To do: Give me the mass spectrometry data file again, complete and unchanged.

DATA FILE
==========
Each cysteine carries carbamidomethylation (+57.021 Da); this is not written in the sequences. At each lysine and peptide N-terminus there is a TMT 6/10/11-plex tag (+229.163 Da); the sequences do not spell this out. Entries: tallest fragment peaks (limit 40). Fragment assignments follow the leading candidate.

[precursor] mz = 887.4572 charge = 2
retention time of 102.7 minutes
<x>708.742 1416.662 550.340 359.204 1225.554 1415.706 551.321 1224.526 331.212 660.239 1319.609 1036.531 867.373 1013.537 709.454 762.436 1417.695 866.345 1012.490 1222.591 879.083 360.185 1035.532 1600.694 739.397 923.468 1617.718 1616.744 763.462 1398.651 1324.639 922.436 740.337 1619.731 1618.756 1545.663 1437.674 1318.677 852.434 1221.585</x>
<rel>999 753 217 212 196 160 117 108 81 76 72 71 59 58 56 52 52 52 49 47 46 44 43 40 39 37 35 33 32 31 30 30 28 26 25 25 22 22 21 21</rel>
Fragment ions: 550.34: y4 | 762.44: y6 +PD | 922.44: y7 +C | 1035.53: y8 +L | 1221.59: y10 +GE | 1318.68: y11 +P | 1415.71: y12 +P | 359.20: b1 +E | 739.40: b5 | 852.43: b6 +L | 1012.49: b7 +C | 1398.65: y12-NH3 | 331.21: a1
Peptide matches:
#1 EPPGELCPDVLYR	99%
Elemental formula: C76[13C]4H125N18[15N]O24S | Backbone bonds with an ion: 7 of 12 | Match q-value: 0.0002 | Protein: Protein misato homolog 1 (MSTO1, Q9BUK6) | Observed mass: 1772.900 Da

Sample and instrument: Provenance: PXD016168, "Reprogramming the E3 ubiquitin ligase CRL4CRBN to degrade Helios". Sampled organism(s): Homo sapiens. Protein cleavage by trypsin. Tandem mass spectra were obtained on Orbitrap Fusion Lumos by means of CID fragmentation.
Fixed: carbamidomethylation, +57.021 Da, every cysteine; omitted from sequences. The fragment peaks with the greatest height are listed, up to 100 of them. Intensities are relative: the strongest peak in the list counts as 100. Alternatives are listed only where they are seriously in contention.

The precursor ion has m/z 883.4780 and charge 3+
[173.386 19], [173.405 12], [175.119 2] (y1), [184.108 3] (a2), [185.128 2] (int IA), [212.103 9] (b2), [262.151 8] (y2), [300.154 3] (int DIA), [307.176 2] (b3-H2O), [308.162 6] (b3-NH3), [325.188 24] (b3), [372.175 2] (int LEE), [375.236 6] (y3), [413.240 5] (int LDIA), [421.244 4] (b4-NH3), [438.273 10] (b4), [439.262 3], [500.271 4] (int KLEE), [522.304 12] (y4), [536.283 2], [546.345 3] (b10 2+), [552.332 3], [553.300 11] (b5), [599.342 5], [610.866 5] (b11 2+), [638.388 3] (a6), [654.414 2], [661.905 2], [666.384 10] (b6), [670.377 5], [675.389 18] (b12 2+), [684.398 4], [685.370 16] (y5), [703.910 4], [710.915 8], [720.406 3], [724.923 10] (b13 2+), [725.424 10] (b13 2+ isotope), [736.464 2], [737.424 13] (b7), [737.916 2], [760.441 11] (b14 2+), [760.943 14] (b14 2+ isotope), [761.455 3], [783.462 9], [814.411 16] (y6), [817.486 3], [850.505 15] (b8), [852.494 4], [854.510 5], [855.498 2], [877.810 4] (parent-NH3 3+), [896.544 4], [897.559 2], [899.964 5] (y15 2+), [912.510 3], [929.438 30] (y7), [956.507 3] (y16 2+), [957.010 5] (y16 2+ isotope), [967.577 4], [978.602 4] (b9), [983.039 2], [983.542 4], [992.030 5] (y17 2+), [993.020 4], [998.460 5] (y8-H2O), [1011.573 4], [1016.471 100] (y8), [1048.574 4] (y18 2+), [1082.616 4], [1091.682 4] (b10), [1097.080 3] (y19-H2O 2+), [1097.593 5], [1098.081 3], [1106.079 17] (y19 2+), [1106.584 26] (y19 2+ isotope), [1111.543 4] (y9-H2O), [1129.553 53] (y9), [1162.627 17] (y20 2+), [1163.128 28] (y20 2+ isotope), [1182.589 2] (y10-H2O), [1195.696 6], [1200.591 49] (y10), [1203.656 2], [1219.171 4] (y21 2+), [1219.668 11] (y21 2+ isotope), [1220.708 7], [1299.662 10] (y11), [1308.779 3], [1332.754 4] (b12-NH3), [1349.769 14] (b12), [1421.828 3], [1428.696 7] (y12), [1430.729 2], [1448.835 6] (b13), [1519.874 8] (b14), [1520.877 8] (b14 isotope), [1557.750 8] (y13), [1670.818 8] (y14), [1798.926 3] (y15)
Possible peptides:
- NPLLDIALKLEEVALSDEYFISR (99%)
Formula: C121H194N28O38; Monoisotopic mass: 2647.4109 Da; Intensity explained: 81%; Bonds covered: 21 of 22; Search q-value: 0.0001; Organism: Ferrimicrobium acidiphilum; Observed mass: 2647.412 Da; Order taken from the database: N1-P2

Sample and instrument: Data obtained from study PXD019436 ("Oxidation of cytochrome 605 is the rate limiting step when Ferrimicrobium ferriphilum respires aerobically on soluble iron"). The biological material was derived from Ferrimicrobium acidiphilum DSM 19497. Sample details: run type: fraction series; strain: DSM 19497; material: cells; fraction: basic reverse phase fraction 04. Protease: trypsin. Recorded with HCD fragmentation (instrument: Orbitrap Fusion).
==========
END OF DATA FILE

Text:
Each cysteine carries carbamidomethylation (+57.021 Da); this is not written in the sequences. At each lysine and peptide N-terminus there is a TMT 6/10/11-plex tag (+229.163 Da); the sequences do not spell this out. Entries: tallest fragment peaks (limit 40). Fragment assignments follow the leading candidate.

[precursor] mz = 887.4572 charge = 2
retention time of 102.7 minutes
<x>708.742 1416.662 550.340 359.204 1225.554 1415.706 551.321 1224.526 331.212 660.239 1319.609 1036.531 867.373 1013.537 709.454 762.436 1417.695 866.345 1012.490 1222.591 879.083 360.185 1035.532 1600.694 739.397 923.468 1617.718 1616.744 763.462 1398.651 1324.639 922.436 740.337 1619.731 1618.756 1545.663 1437.674 1318.677 852.434 1221.585</x>
<rel>999 753 217 212 196 160 117 108 81 76 72 71 59 58 56 52 52 52 49 47 46 44 43 40 39 37 35 33 32 31 30 30 28 26 25 25 22 22 21 21</rel>
Fragment ions: 550.34: y4 | 762.44: y6 +PD | 922.44: y7 +C | 1035.53: y8 +L | 1221.59: y10 +GE | 1318.68: y11 +P | 1415.71: y12 +P | 359.20: b1 +E | 739.40: b5 | 852.43: b6 +L | 1012.49: b7 +C | 1398.65: y12-NH3 | 331.21: a1
Peptide matches:
#1 EPPGELCPDVLYR	99%
Elemental formula: C76[13C]4H125N18[15N]O24S | Backbone bonds with an ion: 7 of 12 | Match q-value: 0.0002 | Protein: Protein misato homolog 1 (MSTO1, Q9BUK6) | Observed mass: 1772.900 Da

Sample and instrument: Provenance: PXD016168, "Reprogramming the E3 ubiquitin ligase CRL4CRBN to degrade Helios". Sampled organism(s): Homo sapiens. Protein cleavage by trypsin. Tandem mass spectra were obtained on Orbitrap Fusion Lumos by means of CID fragmentation.
Fixed: carbamidomethylation, +57.021 Da, every cysteine; omitted from sequences. The fragment peaks with the greatest height are listed, up to 100 of them. Intensities are relative: the strongest peak in the list counts as 100. Alternatives are listed only where they are seriously in contention.

The precursor ion has m/z 883.4780 and charge 3+
[173.386 19], [173.405 12], [175.119 2] (y1), [184.108 3] (a2), [185.128 2] (int IA), [212.103 9] (b2), [262.151 8] (y2), [300.154 3] (int DIA), [307.176 2] (b3-H2O), [308.162 6] (b3-NH3), [325.188 24] (b3), [372.175 2] (int LEE), [375.236 6] (y3), [413.240 5] (int LDIA), [421.244 4] (b4-NH3), [438.273 10] (b4), [439.262 3], [500.271 4] (int KLEE), [522.304 12] (y4), [536.283 2], [546.345 3] (b10 2+), [552.332 3], [553.300 11] (b5), [599.342 5], [610.866 5] (b11 2+), [638.388 3] (a6), [654.414 2], [661.905 2], [666.384 10] (b6), [670.377 5], [675.389 18] (b12 2+), [684.398 4], [685.370 16] (y5), [703.910 4], [710.915 8], [720.406 3], [724.923 10] (b13 2+), [725.424 10] (b13 2+ isotope), [736.464 2], [737.424 13] (b7), [737.916 2], [760.441 11] (b14 2+), [760.943 14] (b14 2+ isotope), [761.455 3], [783.462 9], [814.411 16] (y6), [817.486 3], [850.505 15] (b8), [852.494 4], [854.510 5], [855.498 2], [877.810 4] (parent-NH3 3+), [896.544 4], [897.559 2], [899.964 5] (y15 2+), [912.510 3], [929.438 30] (y7), [956.507 3] (y16 2+), [957.010 5] (y16 2+ isotope), [967.577 4], [978.602 4] (b9), [983.039 2], [983.542 4], [992.030 5] (y17 2+), [993.020 4], [998.460 5] (y8-H2O), [1011.573 4], [1016.471 100] (y8), [1048.574 4] (y18 2+), [1082.616 4], [1091.682 4] (b10), [1097.080 3] (y19-H2O 2+), [1097.593 5], [1098.081 3], [1106.079 17] (y19 2+), [1106.584 26] (y19 2+ isotope), [1111.543 4] (y9-H2O), [1129.553 53] (y9), [1162.627 17] (y20 2+), [1163.128 28] (y20 2+ isotope), [1182.589 2] (y10-H2O), [1195.696 6], [1200.591 49] (y10), [1203.656 2], [1219.171 4] (y21 2+), [1219.668 11] (y21 2+ isotope), [1220.708 7], [1299.662 10] (y11), [1308.779 3], [1332.754 4] (b12-NH3), [1349.769 14] (b12), [1421.828 3], [1428.696 7] (y12), [1430.729 2], [1448.835 6] (b13), [1519.874 8] (b14), [1520.877 8] (b14 isotope), [1557.750 8] (y13), [1670.818 8] (y14), [1798.926 3] (y15)
Possible peptides:
- NPLLDIALKLEEVALSDEYFISR (99%)
Formula: C121H194N28O38; Monoisotopic mass: 2647.4109 Da; Intensity explained: 81%; Bonds covered: 21 of 22; Search q-value: 0.0001; Organism: Ferrimicrobium acidiphilum; Observed mass: 2647.412 Da; Order taken from the database: N1-P2

Sample and instrument: Data obtained from study PXD019436 ("Oxidation of cytochrome 605 is the rate limiting step when Ferrimicrobium ferriphilum respires aerobically on soluble iron"). The biological material was derived from Ferrimicrobium acidiphilum DSM 19497. Sample details: run type: fraction series; strain: DSM 19497; material: cells; fraction: basic reverse phase fraction 04. Protease: trypsin. Recorded with HCD fragmentation (instrument: Orbitrap Fusion).